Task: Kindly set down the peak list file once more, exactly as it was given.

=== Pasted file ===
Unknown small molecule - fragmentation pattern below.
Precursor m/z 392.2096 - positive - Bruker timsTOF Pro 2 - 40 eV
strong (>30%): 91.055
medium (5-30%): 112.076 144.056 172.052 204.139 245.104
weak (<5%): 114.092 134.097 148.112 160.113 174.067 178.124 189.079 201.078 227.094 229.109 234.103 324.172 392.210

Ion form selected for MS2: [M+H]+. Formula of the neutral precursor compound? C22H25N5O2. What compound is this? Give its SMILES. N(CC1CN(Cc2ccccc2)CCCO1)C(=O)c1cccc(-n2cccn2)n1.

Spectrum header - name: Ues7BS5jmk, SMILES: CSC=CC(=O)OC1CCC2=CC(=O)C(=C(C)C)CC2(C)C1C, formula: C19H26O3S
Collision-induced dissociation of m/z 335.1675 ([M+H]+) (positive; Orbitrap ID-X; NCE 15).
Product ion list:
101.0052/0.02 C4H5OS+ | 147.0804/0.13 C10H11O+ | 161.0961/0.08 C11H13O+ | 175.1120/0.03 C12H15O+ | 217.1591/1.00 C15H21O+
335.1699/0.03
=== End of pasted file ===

Unknown small molecule - fragmentation pattern below.
Precursor m/z 392.2096 - positive - Bruker timsTOF Pro 2 - 40 eV
strong (>30%): 91.055
medium (5-30%): 112.076 144.056 172.052 204.139 245.104
weak (<5%): 114.092 134.097 148.112 160.113 174.067 178.124 189.079 201.078 227.094 229.109 234.103 324.172 392.210

Ion form selected for MS2: [M+H]+. Formula of the neutral precursor compound? C22H25N5O2. What compound is this? Give its SMILES. N(CC1CN(Cc2ccccc2)CCCO1)C(=O)c1cccc(-n2cccn2)n1.

Spectrum header - name: Ues7BS5jmk, SMILES: CSC=CC(=O)OC1CCC2=CC(=O)C(=C(C)C)CC2(C)C1C, formula: C19H26O3S
Collision-induced dissociation of m/z 335.1675 ([M+H]+) (positive; Orbitrap ID-X; NCE 15).
Product ion list:
101.0052/0.02 C4H5OS+ | 147.0804/0.13 C10H11O+ | 161.0961/0.08 C11H13O+ | 175.1120/0.03 C12H15O+ | 217.1591/1.00 C15H21O+
335.1699/0.03